It is difficult to provide advice on how to progress using this method of starting a business because of the huge variety of businesses that can exist. However if we were to look at a simple trading business where you buy stock from a supplier and then resell it to customers, then you could look at the following as being your first steps. There are many others but we just want to give you somewhere to start.

First up, do a business plan. Nothing fancy or formal, but write down how your business will run and what it does. Just spending a few hours over a few days will get you thinking of all some more things that should be done next.

Next up, approach a few customers and get a feel for whether they would buy from you, and at what price. Do they have any other requirements, such as you keeping stock, or needing samples first, or wanting a formal written quote and so on.

Thirdly, start chatting with some of your possible suppliers. Will they be prepared to supply you? What are their conditions of sale? How long does it take for them to supply after you place an order?

Those three points are just a start, but at least its getting you taking your first steps. From there you will come across many questions and will hopefully find the answers as you go along. This method is very common as our schools in South Africa do not prepare our learners to start and run businesses, so anyone wishing to do so has to figure it out themselves. If you don’t have the time and money for a course and you are forced by your circumstances to start earning money with a business, then this is the option that many have quite simple been forced to take.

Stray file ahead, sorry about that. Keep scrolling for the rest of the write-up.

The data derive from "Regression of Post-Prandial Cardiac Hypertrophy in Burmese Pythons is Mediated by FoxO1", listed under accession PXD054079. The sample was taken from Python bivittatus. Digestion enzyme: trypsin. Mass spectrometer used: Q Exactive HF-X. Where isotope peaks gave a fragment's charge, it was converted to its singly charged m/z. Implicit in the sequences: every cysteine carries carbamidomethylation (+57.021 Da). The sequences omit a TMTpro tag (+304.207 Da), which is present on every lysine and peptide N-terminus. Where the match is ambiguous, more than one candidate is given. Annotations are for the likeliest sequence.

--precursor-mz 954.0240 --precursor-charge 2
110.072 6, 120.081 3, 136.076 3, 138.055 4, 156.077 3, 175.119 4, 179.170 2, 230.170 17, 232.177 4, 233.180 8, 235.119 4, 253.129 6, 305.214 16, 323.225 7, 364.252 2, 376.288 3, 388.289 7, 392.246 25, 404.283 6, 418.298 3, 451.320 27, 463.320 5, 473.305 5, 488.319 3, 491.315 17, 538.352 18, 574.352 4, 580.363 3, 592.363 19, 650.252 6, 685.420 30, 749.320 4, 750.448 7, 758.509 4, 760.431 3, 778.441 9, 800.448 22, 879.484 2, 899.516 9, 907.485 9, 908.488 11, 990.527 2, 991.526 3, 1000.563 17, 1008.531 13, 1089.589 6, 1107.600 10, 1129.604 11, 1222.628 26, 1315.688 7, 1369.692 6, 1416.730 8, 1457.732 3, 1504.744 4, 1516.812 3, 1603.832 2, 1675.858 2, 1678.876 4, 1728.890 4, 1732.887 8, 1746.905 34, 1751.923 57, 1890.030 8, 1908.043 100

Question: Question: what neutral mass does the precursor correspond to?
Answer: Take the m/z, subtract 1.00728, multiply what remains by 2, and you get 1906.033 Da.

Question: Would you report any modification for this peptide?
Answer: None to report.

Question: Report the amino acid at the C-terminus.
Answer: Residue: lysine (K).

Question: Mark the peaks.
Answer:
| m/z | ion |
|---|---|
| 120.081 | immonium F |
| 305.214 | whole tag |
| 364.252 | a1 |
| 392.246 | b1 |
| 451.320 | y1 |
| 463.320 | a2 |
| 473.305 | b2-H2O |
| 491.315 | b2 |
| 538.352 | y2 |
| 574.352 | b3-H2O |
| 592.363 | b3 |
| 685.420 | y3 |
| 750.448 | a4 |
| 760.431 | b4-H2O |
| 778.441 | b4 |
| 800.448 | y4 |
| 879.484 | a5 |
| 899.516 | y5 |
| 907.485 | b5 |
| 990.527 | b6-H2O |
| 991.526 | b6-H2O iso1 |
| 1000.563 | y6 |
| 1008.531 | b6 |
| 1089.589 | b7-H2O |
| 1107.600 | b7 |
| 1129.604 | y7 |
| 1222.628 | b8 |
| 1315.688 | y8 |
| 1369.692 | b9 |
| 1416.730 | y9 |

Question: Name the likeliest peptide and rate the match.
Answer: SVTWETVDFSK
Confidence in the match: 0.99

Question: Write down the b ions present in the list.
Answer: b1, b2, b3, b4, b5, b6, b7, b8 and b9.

Once you are going, you will need to spend some time researching and finding the answers to all the questions and problems you come across, which brings us to our second solution.

2. Research your business management information on the internet.

Courses cost money and take time to complete, but fortunately we live in the era of the internet and there is plenty of information out there on how to start and run your own business. That however is part of the problem. There is just so much information out there. Some of it is applicable to the US or Europe, but even then you can find information that is applicable to businesses all around the world.